U.S., Amtrak: Andrew Selden Dives Into FY 2021 Financial Results And Points Out What Amtrak Doesn’t Want To Say Out Loud

By Andrew Selden, Guest Commentator; November 12, 2021

Amtrak released its September 2021 Monthly Report, which functions as a proxy/preliminary/summary annual report pending release (whenever they get around to it) of an actual final Annual Report some months hence. This is an overview of key data from the monthly report. The monthly report omits even preliminary full financial statements, making genuine financial analysis impossible until the annual report is published.

The fiscal year ending September 30, 2021 was marred by the impacts of the ongoing COVID epidemic. For about half the year, short corridors remained cut back substantially, and management slashed the long distance/inter-regional trains, its biggest and most prosperous business segment, by 57% for the first half of the year despite its strong, early recovery from epidemic impacts.

Total ticket receipts were down 28% on the year, and the regional corridors were actually up 3% over FY’20, itself a COVID-impacted year.

Total revenues fell 15% to $1.93 billion, while total costs (excluding “capital” spending ‒ see below) fell only 3% to $2.96 billion. Salaries (of non-union employees) rose 13% (why?) and casualty claims rose 31%, to note a couple of curious line items. Amtrak’s favorite category ‒ “adjusted” “operating” earnings (“adjusted” means they messed with the numbers, and “operating” means they omitted NEC and other fixed facility costs, and depreciation, among others) ‒ fell by 31% to a loss of $1.03 billion. The actual, full, loss on continuing operations increased 16% to $1.96 billion. That is about half the total loss on the year.

Oddly, for a year where the business mostly fell apart, Amtrak’s “capital” spending (the category where they hide NEC upkeep, and account for spending on new capital assets like the costly new Acela II trains) rose 14% to $2.2 billion. The footnote on this line points to (i) “planning and asset development” costs rising 543% (!) to $507.4 million; (ii) spending on new Siemens “Brightline-style” trains for regional corridors; (iii) scaled down spending on the costly Acela II trains; and (iv) various other costs.

If you wonder what “planning and asset development” spending Amtrak was doing to the tune of a half-billion dollars in a financially-disastrous year where the Company lost about $2 billion, it is spending on real estate acquisition and early engineering planning for the new “Gateway” tunnel boondoggle where Amtrak is building shiny new twin tunnels under the Hudson River into New York City for the benefit mainly of New Jersey Transit’s local commuter trains.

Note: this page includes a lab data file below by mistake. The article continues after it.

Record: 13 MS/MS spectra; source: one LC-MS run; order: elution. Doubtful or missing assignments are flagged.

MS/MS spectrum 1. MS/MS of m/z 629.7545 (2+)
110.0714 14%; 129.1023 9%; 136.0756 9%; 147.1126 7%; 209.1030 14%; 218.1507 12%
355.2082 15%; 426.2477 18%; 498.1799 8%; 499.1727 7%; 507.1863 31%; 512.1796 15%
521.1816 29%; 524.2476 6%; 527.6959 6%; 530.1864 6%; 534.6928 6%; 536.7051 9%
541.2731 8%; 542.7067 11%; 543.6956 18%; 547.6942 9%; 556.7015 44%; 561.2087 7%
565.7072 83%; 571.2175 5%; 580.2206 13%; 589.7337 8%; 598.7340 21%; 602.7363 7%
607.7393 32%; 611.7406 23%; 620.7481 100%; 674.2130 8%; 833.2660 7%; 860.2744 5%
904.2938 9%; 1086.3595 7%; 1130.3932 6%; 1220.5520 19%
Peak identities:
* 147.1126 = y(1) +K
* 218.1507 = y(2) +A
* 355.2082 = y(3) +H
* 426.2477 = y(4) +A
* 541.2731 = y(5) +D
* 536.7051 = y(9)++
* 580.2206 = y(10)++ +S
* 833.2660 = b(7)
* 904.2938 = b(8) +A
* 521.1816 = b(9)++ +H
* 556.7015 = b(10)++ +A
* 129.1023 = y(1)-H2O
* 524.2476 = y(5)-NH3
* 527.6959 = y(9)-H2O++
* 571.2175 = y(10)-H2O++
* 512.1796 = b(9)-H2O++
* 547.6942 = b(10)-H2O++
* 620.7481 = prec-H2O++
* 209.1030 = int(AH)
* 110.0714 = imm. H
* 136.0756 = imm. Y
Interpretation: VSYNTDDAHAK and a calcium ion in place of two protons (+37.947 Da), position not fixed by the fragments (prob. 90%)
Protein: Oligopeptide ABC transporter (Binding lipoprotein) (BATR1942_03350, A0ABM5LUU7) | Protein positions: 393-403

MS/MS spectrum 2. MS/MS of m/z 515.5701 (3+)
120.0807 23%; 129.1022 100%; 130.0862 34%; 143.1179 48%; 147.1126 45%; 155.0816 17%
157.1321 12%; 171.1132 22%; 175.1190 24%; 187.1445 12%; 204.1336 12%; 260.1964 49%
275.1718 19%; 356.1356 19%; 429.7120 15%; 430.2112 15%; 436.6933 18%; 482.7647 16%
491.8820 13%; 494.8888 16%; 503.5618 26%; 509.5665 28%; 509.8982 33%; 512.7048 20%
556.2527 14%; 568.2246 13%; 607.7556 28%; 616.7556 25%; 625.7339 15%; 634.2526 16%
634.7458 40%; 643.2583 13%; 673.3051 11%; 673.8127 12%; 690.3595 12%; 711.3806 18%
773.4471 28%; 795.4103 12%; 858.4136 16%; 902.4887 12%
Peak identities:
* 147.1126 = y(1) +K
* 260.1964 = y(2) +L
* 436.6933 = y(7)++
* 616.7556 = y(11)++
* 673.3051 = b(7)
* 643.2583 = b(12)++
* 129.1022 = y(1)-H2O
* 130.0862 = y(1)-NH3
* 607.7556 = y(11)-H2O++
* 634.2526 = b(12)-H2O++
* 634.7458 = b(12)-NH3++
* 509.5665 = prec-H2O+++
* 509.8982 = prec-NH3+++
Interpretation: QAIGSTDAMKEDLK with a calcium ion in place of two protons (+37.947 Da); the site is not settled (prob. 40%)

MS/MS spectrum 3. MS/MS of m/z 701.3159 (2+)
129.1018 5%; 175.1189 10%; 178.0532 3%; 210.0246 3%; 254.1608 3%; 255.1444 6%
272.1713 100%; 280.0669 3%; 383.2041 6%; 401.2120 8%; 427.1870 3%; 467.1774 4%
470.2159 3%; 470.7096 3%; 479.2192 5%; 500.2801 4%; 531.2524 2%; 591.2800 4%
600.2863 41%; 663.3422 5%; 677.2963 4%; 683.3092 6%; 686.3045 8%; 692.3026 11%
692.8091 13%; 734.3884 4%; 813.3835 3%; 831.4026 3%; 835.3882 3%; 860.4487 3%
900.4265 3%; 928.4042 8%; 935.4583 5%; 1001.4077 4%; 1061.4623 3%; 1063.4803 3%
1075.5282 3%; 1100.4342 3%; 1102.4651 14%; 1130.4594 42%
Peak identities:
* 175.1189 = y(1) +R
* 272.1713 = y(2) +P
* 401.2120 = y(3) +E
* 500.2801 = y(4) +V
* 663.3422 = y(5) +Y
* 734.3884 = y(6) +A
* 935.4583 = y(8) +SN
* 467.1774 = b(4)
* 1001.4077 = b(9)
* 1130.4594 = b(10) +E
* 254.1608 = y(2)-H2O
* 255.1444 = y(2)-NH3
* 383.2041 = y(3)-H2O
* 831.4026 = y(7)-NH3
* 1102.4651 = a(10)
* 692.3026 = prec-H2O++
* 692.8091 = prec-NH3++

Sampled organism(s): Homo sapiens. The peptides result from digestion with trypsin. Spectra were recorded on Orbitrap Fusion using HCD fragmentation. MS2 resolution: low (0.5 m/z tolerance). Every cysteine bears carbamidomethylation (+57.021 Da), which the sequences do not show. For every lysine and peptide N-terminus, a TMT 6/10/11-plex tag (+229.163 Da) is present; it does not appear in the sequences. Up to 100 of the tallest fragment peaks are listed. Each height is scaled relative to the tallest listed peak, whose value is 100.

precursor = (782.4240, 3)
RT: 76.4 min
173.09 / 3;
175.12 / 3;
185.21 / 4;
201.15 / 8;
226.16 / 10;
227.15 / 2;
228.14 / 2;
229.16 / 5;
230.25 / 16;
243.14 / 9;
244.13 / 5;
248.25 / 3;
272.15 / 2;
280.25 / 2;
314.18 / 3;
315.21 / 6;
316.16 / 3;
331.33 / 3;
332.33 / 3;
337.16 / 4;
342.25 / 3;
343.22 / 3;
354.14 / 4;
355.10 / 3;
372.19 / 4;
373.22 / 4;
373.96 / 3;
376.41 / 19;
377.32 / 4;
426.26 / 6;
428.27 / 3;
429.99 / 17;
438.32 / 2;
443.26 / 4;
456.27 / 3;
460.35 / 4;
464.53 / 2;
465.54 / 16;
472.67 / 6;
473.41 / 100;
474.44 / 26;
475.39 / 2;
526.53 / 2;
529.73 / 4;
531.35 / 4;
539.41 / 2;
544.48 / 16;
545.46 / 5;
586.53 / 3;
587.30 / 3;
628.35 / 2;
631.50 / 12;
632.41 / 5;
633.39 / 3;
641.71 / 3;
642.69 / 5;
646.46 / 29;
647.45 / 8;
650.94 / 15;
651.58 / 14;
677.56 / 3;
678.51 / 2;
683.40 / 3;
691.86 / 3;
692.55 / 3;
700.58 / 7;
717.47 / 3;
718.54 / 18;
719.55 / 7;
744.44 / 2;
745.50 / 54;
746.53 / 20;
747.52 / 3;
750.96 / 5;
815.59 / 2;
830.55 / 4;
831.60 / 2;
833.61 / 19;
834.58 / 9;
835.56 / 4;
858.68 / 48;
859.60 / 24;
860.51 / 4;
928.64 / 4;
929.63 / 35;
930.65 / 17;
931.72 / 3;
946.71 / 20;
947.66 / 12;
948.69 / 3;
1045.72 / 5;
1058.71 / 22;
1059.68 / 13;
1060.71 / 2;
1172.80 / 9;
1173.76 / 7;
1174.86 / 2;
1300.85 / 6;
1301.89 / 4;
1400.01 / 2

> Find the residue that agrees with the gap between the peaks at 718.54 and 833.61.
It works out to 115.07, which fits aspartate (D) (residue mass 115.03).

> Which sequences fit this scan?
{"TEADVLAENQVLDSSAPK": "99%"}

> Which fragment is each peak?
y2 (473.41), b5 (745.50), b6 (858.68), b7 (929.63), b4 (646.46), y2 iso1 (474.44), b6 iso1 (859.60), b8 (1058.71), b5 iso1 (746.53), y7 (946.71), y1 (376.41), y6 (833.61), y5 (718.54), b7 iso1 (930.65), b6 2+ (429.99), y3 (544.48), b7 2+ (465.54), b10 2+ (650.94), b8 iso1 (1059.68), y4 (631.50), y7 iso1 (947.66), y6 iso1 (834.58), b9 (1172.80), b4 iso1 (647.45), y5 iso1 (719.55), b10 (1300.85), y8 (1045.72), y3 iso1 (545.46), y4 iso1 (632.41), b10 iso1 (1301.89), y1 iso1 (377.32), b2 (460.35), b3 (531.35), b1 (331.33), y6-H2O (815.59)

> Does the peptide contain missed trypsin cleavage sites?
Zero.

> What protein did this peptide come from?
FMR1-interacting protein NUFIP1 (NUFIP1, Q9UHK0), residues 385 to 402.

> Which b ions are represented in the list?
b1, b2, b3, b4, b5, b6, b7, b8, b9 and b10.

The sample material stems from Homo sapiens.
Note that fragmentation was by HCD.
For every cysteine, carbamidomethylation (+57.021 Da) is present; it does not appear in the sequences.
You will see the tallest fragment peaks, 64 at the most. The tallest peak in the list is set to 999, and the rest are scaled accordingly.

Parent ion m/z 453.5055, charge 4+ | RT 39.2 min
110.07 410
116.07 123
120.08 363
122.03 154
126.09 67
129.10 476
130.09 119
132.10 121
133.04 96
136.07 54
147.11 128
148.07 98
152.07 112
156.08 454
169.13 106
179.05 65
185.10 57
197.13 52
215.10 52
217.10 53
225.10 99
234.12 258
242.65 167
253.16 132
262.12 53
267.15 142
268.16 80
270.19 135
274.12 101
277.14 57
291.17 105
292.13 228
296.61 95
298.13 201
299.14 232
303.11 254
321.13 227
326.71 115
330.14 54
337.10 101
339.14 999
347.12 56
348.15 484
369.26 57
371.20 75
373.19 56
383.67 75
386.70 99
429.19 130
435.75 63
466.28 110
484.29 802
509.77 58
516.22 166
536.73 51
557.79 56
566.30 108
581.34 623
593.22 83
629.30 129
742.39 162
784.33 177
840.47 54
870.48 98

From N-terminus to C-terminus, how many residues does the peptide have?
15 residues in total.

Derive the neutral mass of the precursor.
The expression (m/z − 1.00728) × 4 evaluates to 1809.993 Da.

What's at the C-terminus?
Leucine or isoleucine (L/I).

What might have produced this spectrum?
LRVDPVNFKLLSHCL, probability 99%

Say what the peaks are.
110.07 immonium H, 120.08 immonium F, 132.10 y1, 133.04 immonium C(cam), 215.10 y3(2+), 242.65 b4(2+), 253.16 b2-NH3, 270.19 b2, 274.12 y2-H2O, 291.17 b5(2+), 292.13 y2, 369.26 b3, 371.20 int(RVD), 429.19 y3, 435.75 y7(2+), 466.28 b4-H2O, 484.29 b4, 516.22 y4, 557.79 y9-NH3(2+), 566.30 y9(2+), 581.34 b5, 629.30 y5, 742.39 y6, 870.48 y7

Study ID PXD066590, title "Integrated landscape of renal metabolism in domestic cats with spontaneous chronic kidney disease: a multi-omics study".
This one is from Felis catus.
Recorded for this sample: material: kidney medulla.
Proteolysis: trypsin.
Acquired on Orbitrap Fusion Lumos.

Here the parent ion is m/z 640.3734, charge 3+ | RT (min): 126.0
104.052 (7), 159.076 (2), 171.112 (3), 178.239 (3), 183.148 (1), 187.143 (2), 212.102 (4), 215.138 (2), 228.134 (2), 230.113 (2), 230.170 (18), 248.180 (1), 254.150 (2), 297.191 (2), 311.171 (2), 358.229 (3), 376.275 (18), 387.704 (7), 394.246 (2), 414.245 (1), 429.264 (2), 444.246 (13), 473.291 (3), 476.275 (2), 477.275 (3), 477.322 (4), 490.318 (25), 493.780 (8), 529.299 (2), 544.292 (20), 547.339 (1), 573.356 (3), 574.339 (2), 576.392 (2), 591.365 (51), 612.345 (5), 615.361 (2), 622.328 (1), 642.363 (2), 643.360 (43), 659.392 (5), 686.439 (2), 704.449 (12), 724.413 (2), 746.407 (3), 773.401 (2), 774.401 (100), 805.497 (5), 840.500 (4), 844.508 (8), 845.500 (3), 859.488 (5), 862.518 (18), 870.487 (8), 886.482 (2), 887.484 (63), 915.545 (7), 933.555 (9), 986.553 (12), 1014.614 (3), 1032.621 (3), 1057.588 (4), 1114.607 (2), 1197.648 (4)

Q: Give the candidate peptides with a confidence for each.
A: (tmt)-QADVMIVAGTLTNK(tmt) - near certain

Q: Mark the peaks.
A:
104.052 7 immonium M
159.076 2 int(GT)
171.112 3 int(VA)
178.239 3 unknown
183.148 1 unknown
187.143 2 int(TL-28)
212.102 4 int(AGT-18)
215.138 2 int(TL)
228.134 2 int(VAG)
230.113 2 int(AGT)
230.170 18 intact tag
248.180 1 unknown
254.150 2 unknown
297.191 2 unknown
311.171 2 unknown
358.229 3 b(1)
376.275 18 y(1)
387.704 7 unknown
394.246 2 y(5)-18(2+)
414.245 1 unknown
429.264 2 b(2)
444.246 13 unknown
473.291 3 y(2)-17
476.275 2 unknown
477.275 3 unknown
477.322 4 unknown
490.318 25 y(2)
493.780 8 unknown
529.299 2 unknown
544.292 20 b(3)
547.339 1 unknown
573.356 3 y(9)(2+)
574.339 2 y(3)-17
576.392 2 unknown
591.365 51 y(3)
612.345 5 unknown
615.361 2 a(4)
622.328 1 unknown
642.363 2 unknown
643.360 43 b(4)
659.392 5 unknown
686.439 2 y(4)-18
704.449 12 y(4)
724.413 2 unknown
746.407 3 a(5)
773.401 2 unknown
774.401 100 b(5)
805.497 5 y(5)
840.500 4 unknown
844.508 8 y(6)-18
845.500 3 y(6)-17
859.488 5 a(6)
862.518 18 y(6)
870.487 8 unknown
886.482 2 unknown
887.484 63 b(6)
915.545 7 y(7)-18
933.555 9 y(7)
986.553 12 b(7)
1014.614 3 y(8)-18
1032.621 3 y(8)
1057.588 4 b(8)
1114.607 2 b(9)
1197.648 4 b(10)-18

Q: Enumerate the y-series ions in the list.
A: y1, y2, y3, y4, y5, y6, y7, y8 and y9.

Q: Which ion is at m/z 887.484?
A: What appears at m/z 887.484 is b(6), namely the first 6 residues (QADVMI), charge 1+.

An honest and full assessment of Amtrak’s financial accomplishments through the Covid epidemic shows pretty clearly that, on the whole, Covid was good for Amtrak. Their total revenues ‒ tickets, real estate, food and beverage, subsidies, and, in 2021, special epidemic relief grants (i.e., free money from Uncle Sam) ‒ in FY’19 totaled some $5.45 billion, in FY’20 (7 months of COVID impact) it was about the same, but in FY’21 it came to $7.87 billion. It is up to management to limit costs to have it all balance out. But that leaves all advocates and other interested parties with a burning question: What exactly is it that nearly $8 billion in revenue is not “enough” for, when total non-capital costs were under $3 billion? Where did that excess $5 billion go?

System ridership fell again in all three divisions: the NEC was down 1.7 million to 4.4 million (of which about 75% is classified as commuter, and 25% intercity); regional corridors fell 2.5 million to 5.5 million (yes ‒ 25% more passengers than in the NEC, Amtrak’s smallest division); and inter-regional fell a half million to 2.2 million (about double the NEC’s intercity ridership).

The best way to view these ridership numbers is that long distance/inter-regional is back up to about half its pre-COVID norm, while the NEC is down to about one fourth its pre-COVID level. Empty seats abound in the NEC and regional corridors, but growth in the long distance/inter-regional trains is being suppressed by Amtrak, by running artificially-shortened consists that prevent ridership growth.

The most important single measure of performance is output, or, “How much passenger transport did Amtrak produce?” That is measured by passenger miles, and once again, as it always does, the long distance/inter-regional category far out-performed the other divisions, and again came out on top by a wide margin as Amtrak’s largest business. Long distance/inter-regional trains brought in 1.295 billion, regional corridors did 0.810 billion, and the NEC 0.754 billion.

The Empire Builder once again was Amtrak’s strongest single train (this year, except for Auto Train, which did a hair better by staying on daily operations when everything else was slashed to tri-weekly), with 221 thousand customers, 168 million passenger-miles, and $38.4 million in revenue.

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